The United Kingdom voted to leave the European Union Thursday, prompting the resignation of Prime Minister David Cameron and the British pound to plummet to its lowest level in more than three decades.
While there are still plenty of questions that must be answered in the wake of the Brexit decision - it'll be a minimum of two years before the U.K.'s exit is complete - it's clear Britain's impending departure from the EU is bound to have an impact on its hotel industry.
The recent fluctuation of the British pound highlights the Brexit's potential long-term impact on the U.K.'s economy, which would ultimately affect the region's hotels. An uncertain economic environment has the potential to stifle business travel, according to STR and forecast partner Tourism Economics.
That's notable considering business travel composes a significant portion of the London hotel market.
On the flip side, a weaker British pound could make London and other U.K. destinations more affordable to foreign travelers. STR noted that since the Brexit could potentially spur higher unemployment, weaker consumer spending and weaker domestic hotel demand, the potential increase in international hotel guests looking for a deal could offset the negative impact.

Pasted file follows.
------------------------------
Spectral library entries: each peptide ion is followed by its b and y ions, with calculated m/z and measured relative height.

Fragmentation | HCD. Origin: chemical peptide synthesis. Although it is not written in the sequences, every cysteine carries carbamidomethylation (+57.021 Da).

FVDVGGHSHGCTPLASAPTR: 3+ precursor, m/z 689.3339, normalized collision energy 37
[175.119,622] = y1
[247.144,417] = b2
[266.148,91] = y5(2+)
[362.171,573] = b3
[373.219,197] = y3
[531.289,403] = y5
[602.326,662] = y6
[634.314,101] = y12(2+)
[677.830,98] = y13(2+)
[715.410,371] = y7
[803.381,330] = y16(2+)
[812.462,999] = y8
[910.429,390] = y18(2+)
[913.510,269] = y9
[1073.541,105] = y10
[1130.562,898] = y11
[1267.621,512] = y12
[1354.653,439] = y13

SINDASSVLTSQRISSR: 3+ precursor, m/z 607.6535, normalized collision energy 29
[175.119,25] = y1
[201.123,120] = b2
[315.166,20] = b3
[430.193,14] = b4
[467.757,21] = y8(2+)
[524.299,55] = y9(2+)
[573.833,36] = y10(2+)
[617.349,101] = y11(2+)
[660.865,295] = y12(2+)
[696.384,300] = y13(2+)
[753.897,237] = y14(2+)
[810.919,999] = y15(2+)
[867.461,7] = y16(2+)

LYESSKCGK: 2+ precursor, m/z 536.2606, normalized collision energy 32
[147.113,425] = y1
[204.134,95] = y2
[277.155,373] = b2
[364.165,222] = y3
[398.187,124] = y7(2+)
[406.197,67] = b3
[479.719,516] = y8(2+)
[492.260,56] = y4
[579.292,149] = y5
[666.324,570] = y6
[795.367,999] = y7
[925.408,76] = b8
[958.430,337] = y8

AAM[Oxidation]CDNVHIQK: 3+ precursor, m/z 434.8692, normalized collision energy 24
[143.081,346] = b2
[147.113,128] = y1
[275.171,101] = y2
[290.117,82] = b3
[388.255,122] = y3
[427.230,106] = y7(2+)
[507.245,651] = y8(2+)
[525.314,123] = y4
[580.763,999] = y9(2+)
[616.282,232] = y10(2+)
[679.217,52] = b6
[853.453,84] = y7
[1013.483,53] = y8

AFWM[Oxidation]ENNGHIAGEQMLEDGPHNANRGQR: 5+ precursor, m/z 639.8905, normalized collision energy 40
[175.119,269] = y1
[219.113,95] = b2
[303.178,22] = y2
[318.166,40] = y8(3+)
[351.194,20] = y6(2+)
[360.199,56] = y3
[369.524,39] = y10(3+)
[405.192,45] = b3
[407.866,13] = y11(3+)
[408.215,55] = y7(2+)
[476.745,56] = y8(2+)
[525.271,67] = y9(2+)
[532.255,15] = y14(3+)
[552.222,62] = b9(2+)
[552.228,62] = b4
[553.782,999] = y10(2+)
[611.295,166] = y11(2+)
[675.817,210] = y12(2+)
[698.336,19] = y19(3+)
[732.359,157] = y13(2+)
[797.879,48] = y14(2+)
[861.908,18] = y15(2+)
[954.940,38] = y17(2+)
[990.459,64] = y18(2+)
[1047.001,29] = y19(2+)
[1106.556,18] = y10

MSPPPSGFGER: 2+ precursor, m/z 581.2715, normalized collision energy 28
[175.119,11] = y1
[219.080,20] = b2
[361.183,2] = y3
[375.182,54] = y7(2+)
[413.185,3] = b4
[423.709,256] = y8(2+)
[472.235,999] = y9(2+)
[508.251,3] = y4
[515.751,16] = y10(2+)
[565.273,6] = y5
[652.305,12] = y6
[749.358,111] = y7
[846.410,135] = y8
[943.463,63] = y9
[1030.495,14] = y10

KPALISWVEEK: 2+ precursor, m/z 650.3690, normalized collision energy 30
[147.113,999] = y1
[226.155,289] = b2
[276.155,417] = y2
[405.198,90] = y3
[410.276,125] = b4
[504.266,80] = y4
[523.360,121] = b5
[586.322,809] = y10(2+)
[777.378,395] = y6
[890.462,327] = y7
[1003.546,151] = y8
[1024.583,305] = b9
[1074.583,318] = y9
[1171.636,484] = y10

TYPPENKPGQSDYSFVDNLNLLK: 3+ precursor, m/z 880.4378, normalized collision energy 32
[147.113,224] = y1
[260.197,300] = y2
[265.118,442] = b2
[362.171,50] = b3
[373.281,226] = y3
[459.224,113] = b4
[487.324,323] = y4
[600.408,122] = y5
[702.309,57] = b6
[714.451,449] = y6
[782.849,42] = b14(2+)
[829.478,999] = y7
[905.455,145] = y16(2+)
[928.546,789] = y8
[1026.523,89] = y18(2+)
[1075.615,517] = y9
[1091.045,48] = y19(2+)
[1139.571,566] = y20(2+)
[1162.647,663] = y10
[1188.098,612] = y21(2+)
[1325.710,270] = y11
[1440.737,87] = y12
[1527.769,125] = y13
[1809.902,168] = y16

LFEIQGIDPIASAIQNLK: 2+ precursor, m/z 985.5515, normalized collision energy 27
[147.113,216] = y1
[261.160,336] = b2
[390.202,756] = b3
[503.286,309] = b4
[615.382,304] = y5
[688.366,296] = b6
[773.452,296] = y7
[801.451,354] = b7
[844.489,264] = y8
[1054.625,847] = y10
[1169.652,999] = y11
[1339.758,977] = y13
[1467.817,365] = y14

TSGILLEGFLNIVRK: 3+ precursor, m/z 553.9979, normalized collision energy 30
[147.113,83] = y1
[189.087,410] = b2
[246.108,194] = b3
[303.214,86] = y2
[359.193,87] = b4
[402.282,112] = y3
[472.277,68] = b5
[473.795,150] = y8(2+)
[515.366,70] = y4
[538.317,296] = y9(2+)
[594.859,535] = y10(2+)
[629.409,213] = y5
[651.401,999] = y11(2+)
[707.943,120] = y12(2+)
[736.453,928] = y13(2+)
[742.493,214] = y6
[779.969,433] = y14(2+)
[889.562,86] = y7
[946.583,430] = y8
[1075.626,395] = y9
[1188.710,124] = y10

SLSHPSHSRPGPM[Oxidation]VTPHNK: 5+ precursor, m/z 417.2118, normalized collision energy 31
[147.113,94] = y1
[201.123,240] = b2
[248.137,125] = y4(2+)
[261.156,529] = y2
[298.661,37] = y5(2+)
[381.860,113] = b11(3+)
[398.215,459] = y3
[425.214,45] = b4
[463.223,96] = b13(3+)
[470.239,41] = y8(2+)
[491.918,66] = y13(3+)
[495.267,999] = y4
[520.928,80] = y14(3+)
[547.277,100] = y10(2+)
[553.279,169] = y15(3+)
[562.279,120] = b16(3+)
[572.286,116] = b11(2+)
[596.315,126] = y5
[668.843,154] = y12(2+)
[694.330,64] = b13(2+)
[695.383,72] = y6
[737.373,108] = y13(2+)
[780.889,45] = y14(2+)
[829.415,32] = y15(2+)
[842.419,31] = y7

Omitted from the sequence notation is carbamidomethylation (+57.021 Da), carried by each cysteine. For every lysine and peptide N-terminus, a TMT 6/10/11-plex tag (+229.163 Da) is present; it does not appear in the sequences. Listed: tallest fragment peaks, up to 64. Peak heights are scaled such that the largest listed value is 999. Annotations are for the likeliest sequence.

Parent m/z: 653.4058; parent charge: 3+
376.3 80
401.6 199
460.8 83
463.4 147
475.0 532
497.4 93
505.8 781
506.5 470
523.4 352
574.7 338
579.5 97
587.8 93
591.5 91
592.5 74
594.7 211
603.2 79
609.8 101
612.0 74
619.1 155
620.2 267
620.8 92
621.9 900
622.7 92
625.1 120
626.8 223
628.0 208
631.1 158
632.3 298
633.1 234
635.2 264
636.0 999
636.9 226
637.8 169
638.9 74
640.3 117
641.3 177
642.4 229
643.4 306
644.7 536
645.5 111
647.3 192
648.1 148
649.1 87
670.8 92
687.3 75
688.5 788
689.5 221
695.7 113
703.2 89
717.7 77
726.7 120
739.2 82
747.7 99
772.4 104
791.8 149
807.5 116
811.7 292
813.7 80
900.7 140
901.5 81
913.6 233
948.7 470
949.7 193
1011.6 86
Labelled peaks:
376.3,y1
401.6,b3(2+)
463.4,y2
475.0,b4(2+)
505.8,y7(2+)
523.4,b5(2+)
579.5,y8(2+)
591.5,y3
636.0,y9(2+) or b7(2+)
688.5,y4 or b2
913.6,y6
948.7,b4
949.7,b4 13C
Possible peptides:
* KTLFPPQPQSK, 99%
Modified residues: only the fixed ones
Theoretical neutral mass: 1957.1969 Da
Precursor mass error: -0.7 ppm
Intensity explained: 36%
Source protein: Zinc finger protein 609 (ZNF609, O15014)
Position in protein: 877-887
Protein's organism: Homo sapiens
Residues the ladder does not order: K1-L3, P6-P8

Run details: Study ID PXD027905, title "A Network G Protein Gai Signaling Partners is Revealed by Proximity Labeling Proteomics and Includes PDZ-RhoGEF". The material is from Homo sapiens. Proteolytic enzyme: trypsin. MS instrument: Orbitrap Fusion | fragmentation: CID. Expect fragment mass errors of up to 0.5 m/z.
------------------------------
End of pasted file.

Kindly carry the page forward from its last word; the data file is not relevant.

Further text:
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However it also remains to be seen what if any travel restrictions will result from the U.K.'s exit from the EU.
"Assuming we see tighter immigration restrictions, we'll see less travel and so less demand for existing accommodations," wrote business travel expert Gary Leff. "In the medium term, that should reduce hotel costs."
As it stands right now, there are many possible effects the Brexit vote could have on Britain's hotel industry. But it's far too early to pinpoint one scenario. "...Many changes that follow - predictive markets aside - will happen slowly," added Leff. "Today is no different than yesterday except in terms of expectations."
The early indications are that a weaker exchange rate could make the U.K. a more affordable destination. With a potential dropoff in business travel and decreased domestic demand for hotel rooms, it's possible international guests could benefit from lower room rates.
Nonetheless, perception matters, and any turmoil resulting from the U.K.'s move could hurt its image as a premier travel destination.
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